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   Taiwan Security Enhancement Act (TSEA)

Reassurance for Taiwan

A Boston Herald editorial
Wednesday, February 2, 2000

On March 18, Taiwan will hold its second direct presidential election. In the next few days, the U.S. House will take up the Taiwan Security Enhancement Act- legislation that’s essential to assure the island remains free and democratic.
In its present version, the act requires the secretary of defense to establish direct communications with Taiwan’s military and to report to Congress regularly on security threats in the Taiwan Straits.

The measure would also increase joint training operations and allow more Taiwanese officers to attend U.S. military academies.  A spokesman for the Chinese embassy in Washington warns that the legislation “will bring about serious damage” to U.S.-Chinese relations.  Of course, China never imagines that anything it does could damage those relations. If Beijing steals U.S. nuclear secrets, interferes in American campaigns, brutally suppresses dissent within and openly threatens its neighbor and our ally Taiwan- it can’t conceive of this causing resentment or anxiety here.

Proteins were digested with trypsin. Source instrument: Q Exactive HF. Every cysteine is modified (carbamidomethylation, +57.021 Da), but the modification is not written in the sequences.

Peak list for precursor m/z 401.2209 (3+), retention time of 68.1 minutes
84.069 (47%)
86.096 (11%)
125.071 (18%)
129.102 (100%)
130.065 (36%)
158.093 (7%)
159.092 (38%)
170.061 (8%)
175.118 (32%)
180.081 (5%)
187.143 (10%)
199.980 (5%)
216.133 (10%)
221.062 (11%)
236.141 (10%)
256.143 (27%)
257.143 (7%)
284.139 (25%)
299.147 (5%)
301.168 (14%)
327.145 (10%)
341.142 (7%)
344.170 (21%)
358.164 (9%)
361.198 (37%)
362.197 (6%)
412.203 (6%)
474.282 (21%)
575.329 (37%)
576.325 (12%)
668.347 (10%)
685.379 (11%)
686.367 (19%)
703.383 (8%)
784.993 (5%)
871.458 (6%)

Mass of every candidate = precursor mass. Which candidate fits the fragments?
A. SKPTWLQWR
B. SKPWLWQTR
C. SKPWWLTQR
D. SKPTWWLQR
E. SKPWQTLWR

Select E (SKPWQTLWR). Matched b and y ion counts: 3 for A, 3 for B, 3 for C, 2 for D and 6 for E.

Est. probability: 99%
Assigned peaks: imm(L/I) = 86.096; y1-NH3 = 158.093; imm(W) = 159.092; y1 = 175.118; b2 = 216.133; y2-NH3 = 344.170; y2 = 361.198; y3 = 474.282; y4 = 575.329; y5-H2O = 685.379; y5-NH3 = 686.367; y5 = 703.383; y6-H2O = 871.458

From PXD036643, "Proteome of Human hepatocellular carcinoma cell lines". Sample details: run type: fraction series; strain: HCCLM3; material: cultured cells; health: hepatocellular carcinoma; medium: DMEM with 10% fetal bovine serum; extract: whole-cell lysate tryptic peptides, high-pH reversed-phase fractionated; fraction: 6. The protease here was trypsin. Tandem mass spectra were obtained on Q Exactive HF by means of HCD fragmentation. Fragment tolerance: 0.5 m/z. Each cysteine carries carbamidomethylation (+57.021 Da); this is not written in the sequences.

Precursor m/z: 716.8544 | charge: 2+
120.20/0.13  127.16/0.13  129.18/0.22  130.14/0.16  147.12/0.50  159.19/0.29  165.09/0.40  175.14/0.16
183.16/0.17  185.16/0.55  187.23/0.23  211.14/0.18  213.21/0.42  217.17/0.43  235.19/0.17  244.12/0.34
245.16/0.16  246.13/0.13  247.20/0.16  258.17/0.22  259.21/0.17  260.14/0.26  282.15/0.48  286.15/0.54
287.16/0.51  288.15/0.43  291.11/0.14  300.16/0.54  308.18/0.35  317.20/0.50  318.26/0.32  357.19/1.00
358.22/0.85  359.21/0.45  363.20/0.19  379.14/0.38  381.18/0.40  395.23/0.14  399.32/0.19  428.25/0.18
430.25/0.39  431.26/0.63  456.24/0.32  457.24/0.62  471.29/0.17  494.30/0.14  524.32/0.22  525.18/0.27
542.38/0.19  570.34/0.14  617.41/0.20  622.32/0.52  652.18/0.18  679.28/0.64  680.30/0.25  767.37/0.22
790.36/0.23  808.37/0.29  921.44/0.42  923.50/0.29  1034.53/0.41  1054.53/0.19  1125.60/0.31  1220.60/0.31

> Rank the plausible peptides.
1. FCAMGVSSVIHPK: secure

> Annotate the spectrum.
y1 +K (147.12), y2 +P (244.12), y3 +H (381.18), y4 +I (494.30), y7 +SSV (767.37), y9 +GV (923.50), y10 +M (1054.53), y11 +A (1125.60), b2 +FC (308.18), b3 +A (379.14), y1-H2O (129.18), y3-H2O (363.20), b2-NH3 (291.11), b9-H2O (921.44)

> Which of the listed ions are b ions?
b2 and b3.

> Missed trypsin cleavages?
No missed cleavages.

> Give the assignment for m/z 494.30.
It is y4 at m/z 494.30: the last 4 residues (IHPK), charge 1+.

China needs the cold dose of reality contained in the bill. The Clinton administration, whose coddling of the communists has convinced them that they can get away with anything, also needs a wake-up call. And the people of Taiwan need to be reassured that, under democratic principles, they will be allowed to determine their future.

 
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